8 June 2008

Deprecationem nostram ...

Normally, of course, the Sunday Propers of the Anglican way of Using the Roman Rite, sanctioned by Rome (Book of Divine Worship), are the same as that of the Extraordinary Form of the Roman Rite. But during the Sundays after Pentecost, which we call the Sundays after Trinity, there is a dislocation, partly (let's not go into all the intricacies) due to the question of whether or not one of the ordinary Sunday masses is used up by the weekdays between Trinity Sunday and the next Sunday; and partly because we have an additional Sunday proper, which we call The Third Sunday After Trinity, which is missing from the Missals of S Pius V and B John XXIII. It does, however, come from the same old Roman Sacramentary sources as all the other Sunday Masses. Here is the Latin original of the Collect, followed by Dr Cranmer's translation (bold type for his 'padding').

Deprecationem nostram, quaesumus, Domine, benignus exaudi; et quibus supplicandi praestas affectum, tribue defensionis auxilium.

O Lord, we beseech thee mercifully to hear us: and grant that we, to whom thou hast given an hearty desire to pray, may, by thy mighty aid, be defended and comforted in all dangers and adversities.

Sharp-eyed users of the preconciliar Missal and Breviary may find this collect oddly familiar. That is because the compilers of the ancient Roman Sacramentaries were not shy about using identical or nearly identical formularies on different occasions. See if you can find it.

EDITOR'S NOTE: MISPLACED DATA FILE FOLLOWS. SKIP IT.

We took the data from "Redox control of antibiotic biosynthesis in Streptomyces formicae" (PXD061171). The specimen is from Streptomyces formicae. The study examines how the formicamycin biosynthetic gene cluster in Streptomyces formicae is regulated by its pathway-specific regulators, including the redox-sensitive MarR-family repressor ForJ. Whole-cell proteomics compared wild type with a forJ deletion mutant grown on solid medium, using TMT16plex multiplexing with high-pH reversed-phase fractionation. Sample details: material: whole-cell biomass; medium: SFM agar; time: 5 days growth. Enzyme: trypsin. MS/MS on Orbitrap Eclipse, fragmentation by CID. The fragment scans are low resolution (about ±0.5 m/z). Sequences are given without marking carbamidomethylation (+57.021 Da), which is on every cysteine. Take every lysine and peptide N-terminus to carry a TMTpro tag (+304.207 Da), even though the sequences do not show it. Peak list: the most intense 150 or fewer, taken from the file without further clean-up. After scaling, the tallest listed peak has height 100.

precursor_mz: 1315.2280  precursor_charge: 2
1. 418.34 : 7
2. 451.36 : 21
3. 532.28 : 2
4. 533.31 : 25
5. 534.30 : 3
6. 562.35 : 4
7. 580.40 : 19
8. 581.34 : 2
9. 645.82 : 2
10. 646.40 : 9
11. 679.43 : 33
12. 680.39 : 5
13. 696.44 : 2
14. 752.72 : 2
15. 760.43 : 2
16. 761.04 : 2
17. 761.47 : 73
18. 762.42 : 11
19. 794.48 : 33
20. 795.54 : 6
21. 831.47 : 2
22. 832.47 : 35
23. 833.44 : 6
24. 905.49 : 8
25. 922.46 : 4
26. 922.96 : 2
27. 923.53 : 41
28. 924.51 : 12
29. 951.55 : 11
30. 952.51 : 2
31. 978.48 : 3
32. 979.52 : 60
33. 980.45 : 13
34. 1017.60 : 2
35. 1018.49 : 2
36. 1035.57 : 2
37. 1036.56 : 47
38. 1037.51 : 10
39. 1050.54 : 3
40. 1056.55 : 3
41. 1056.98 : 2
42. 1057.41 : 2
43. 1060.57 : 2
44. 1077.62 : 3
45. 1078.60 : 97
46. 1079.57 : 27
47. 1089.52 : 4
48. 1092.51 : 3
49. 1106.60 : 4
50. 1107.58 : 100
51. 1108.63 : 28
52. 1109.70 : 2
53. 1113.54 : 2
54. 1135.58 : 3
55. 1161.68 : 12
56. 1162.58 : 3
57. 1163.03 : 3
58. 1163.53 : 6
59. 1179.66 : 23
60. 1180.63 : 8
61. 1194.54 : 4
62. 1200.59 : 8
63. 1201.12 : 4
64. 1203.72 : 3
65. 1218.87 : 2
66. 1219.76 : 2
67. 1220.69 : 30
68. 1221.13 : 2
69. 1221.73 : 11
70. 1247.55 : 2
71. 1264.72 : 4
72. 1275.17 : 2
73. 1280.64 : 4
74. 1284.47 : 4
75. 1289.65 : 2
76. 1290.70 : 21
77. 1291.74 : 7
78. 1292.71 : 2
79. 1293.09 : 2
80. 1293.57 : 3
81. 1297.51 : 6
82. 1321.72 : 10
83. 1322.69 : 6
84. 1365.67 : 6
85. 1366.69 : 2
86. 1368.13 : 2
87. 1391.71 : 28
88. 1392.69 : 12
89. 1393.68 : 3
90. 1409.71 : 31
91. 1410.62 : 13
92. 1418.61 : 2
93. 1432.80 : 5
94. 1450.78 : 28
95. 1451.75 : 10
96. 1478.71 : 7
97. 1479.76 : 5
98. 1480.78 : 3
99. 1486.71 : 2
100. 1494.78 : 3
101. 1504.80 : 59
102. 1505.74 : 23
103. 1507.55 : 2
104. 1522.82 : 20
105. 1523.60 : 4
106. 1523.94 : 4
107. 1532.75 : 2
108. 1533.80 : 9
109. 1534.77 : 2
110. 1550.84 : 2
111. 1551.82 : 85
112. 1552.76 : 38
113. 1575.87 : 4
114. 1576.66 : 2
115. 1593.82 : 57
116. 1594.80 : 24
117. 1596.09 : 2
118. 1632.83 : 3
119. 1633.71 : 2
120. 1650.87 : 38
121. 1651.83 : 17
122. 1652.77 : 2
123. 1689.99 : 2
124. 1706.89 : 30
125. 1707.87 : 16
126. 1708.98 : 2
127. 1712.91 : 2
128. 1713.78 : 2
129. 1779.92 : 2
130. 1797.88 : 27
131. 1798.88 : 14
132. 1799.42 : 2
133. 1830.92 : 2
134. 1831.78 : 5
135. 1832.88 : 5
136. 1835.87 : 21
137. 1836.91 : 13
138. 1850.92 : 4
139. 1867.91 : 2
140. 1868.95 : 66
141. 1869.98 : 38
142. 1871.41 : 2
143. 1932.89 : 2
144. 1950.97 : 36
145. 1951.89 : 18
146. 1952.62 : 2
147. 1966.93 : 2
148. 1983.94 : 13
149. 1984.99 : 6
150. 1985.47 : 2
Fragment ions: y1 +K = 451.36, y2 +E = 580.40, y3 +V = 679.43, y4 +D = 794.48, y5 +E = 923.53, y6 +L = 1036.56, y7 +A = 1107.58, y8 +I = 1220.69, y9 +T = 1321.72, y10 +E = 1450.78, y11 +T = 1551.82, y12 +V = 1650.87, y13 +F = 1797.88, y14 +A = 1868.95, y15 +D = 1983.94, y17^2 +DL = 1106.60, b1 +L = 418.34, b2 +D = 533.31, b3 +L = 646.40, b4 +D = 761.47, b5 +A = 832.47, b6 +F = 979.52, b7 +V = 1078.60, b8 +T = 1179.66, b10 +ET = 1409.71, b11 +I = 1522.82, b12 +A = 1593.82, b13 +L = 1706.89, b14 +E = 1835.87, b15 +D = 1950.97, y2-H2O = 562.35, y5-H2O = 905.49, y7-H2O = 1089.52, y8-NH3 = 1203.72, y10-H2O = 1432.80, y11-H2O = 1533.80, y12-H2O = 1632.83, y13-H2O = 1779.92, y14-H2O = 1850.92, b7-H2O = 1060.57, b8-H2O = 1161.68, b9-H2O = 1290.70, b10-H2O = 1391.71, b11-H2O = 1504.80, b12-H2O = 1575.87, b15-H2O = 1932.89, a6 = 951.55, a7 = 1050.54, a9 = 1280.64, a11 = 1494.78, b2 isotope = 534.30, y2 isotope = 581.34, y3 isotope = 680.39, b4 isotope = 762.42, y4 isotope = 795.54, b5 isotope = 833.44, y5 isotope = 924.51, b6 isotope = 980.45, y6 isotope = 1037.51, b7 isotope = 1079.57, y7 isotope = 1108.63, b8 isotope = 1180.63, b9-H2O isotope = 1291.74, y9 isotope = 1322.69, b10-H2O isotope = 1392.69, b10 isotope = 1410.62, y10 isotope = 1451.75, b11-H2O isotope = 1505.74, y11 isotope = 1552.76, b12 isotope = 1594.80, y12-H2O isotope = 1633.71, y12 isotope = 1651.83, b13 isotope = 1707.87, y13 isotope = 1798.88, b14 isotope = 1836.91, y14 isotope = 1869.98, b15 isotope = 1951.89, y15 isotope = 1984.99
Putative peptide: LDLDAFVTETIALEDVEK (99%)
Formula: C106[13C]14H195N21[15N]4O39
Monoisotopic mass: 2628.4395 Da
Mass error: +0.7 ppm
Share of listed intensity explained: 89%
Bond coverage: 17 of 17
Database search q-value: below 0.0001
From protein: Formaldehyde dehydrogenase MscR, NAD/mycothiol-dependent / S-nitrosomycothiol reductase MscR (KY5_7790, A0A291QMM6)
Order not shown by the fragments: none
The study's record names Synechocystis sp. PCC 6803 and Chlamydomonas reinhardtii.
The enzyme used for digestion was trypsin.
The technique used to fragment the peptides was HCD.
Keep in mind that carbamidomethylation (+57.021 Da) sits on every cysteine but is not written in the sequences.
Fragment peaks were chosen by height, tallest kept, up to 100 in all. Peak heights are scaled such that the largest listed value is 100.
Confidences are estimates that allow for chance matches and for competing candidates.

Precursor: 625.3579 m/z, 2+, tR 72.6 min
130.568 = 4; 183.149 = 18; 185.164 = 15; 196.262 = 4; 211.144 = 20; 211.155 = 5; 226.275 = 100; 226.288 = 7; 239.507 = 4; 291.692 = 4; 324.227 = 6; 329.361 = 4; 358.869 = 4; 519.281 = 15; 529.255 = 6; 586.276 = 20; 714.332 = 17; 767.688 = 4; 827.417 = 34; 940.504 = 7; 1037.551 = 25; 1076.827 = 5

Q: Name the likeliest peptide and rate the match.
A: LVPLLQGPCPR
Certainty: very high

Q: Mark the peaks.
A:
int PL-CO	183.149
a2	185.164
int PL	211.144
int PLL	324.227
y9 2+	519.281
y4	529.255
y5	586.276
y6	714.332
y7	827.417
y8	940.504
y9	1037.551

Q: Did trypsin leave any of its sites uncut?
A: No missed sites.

As I have said before, the marker of these immemorially ancient prayers is their brevity, simplicity, and preoccupation with the most basic needs of the most ordinary Christian life. None of the verbose clevernesses which tempt modern liturgical committeepersons, both Anglican and Roman Catholic. Thank God for them - the ancient prayers, I mean, not the modern committeepersons.


John F H H said...

It would appear to be the Prayer from Vespers for the Monday of the Fourth week of Lent?
No sharp eyes, I'm afraid, but Google throws it up.
The Abbaye Saint Benoît de Port-Valais at
has this interesting French translation:
Exaucez, Seigneur, nos prières, dans votre bonté; et accordez le secours de votre protection à ceux auxquels vous inspirez le sentiment de s'adresser à vous par la prière. Par Jésus-Christ notre Seigneur. Amen.

The Abbey has placed an edition of Dom Guéranger's L'Année liturgique
online at
The antiquity of the prayer is shown in its use in the surviving benedictine breviaries of
St Albans (Printed, Coldingham,
Chertsey, Evesham, Hyde,
Muchelney, and Winchcombe all using this on: Feria 2 Hebdomada 4 Quadragesimae.


Fr John Hunwicke SSC, said...

Thanks. Yes; and also automatically the oratio super populum of the mass of that day. JWH

John F H H said...
This comment has been removed by the author.
John F H H said...

I also note that Brightman gives the source as the Gregorian Sacramentary (44), though in fact it was the Collect for Trinity III in Sarum.
The "padding" was not the work of Dr.Cranmer, who wrote:
Lorde, we beseche thee mercifully to hear us, and unto whom thou haste geven an hartie desyre to pray: graunte that by thy myghtye ayde we may be defended:
but by the revisers for the 1662 BCP.